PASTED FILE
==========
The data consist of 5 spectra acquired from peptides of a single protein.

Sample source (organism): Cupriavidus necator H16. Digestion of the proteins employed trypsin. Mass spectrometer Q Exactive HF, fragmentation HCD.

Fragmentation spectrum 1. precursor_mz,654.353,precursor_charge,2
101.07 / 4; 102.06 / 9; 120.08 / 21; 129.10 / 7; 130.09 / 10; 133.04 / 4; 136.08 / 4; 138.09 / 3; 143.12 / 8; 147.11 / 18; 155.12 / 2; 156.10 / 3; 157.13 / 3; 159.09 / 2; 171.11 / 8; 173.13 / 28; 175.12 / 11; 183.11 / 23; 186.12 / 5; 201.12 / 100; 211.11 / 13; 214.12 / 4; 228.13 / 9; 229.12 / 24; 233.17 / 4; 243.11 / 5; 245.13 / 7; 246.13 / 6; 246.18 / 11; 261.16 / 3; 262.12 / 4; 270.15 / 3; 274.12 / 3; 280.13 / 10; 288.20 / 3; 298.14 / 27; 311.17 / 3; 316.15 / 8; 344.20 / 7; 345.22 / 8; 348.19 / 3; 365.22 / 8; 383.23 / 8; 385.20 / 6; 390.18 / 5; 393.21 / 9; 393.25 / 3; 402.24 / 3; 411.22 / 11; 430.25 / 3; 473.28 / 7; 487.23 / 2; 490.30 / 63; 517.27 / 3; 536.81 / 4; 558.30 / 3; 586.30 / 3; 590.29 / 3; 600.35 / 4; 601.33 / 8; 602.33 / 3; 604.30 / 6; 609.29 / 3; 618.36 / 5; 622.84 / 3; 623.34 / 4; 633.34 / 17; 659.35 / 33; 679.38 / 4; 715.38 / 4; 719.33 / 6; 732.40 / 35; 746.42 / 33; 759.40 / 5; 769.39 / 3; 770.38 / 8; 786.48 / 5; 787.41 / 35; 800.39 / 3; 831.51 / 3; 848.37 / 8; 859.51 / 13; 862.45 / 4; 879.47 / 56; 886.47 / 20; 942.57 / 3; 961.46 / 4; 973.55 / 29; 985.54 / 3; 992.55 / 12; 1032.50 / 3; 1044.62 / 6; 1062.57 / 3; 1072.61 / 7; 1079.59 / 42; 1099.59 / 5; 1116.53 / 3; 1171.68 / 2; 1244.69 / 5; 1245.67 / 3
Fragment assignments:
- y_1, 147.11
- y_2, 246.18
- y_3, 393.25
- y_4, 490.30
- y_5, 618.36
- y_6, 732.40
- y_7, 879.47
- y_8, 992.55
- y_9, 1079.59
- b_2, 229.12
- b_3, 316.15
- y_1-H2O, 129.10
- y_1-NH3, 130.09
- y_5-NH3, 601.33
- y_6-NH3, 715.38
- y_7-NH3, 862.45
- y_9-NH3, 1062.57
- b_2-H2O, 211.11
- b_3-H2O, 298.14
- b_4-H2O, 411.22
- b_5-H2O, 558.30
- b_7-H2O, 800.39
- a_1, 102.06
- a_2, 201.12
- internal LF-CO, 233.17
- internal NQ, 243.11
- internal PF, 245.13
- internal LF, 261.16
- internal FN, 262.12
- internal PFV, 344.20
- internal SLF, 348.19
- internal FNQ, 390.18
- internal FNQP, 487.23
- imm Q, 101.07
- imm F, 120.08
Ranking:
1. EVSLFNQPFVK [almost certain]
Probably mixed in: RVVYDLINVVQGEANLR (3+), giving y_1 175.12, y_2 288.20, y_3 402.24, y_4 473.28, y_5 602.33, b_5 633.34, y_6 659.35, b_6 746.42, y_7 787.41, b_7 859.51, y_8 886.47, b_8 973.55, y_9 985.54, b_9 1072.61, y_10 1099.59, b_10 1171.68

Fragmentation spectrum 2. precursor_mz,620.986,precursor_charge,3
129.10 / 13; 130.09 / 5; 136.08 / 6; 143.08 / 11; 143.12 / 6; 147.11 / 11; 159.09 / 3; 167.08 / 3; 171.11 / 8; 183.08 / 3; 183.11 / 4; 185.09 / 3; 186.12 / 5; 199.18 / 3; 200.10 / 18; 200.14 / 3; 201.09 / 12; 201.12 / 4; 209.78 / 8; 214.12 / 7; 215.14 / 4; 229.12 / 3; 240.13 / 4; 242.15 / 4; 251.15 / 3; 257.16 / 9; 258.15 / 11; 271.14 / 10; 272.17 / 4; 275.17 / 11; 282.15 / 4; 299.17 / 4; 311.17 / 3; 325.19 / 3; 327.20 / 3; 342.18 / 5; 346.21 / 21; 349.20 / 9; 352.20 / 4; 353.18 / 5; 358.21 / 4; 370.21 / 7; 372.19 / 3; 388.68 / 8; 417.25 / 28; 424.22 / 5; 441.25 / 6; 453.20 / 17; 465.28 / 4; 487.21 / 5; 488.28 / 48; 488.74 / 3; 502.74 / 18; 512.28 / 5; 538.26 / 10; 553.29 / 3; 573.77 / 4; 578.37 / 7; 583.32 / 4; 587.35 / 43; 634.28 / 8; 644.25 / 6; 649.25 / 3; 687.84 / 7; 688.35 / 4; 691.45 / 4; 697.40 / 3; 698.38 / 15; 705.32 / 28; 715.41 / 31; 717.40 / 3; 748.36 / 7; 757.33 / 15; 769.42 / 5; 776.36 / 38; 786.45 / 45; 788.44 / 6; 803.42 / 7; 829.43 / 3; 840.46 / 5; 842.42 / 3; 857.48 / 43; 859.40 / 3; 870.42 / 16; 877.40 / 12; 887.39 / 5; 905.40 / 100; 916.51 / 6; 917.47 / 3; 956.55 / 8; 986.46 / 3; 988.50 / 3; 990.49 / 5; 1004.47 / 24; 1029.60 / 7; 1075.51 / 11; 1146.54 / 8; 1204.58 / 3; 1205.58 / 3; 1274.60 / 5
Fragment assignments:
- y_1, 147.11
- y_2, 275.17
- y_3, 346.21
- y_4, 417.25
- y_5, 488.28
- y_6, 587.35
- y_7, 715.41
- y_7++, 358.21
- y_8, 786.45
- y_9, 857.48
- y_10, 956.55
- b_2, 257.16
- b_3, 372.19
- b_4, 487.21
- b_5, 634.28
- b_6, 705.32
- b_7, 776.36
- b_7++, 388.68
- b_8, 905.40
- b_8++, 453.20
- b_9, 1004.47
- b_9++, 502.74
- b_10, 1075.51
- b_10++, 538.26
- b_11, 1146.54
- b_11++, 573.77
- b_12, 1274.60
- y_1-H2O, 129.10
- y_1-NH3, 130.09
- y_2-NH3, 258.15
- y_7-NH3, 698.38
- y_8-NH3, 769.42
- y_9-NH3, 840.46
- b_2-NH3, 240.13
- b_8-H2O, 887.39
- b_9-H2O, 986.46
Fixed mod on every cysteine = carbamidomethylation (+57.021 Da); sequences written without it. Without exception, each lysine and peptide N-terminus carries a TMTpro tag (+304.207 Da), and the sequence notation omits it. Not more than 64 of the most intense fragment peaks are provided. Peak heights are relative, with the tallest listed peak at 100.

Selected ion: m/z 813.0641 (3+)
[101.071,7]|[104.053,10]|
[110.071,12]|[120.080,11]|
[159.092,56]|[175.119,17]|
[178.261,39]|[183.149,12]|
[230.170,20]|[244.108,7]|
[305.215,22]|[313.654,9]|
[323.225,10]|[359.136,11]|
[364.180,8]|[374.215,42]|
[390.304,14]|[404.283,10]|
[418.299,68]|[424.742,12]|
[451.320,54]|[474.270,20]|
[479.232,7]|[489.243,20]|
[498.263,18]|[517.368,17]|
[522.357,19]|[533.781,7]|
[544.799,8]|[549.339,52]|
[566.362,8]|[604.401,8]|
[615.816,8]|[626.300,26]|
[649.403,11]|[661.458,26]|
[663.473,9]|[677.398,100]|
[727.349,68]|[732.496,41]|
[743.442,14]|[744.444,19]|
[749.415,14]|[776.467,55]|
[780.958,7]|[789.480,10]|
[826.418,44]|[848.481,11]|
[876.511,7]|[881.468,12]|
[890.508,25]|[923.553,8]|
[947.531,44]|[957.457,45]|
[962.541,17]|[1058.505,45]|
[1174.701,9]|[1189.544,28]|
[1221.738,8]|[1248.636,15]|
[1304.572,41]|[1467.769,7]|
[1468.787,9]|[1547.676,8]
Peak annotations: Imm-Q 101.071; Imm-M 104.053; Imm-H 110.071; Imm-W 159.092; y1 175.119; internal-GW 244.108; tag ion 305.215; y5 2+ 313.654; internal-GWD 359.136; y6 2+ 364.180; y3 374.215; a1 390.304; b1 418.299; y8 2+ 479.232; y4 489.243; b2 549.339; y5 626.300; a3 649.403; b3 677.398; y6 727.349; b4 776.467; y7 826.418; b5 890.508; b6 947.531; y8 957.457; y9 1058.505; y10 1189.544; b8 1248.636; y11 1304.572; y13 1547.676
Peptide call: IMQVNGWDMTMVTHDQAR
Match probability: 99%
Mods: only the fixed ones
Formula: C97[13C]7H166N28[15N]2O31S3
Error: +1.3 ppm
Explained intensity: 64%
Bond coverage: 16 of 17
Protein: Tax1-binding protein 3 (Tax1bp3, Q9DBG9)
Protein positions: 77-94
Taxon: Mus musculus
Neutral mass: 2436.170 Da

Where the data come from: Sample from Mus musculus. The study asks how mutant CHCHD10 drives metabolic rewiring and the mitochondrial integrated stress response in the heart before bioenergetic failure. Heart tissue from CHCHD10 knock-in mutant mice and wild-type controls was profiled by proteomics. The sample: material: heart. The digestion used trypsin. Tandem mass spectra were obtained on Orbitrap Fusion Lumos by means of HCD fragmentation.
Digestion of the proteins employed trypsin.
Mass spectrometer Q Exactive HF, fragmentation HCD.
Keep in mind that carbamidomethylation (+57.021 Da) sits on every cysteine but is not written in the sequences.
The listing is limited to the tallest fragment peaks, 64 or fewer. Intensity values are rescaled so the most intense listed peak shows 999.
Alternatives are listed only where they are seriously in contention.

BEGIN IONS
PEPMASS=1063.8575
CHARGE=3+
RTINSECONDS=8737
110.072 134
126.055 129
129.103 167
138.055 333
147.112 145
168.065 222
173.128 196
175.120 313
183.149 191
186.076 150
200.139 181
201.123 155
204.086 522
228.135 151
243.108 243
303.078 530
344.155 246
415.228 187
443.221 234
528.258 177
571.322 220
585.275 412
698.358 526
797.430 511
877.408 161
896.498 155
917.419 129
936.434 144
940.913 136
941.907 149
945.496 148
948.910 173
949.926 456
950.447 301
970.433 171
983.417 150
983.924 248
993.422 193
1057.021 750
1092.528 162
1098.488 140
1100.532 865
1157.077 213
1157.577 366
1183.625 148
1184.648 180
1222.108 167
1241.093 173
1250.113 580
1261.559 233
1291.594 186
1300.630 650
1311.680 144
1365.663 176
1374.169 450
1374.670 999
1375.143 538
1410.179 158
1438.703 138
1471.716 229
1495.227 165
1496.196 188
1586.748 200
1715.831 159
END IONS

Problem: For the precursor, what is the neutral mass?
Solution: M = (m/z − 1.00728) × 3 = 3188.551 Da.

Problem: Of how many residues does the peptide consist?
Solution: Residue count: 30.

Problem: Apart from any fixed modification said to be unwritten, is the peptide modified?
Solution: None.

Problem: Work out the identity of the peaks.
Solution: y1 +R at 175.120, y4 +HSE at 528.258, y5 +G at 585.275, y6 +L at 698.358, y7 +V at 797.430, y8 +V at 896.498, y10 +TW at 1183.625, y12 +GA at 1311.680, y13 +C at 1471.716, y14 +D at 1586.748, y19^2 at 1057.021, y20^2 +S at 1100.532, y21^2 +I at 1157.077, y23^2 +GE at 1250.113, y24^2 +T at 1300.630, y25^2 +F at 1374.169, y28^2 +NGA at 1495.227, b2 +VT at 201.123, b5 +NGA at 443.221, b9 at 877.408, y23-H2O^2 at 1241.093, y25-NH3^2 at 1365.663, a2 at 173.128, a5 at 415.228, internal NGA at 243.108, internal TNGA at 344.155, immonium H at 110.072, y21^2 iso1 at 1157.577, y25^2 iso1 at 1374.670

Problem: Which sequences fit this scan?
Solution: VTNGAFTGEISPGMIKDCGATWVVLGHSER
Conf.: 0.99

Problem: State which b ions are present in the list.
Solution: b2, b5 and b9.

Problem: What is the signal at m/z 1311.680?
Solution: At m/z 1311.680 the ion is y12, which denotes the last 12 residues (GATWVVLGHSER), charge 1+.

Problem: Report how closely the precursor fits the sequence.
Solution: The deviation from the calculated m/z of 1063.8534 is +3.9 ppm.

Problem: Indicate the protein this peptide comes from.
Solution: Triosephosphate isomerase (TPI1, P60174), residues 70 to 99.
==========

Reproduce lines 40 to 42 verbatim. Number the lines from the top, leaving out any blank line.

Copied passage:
- imm F, 120.08
Ranking:
1. EVSLFNQPFVK [almost certain]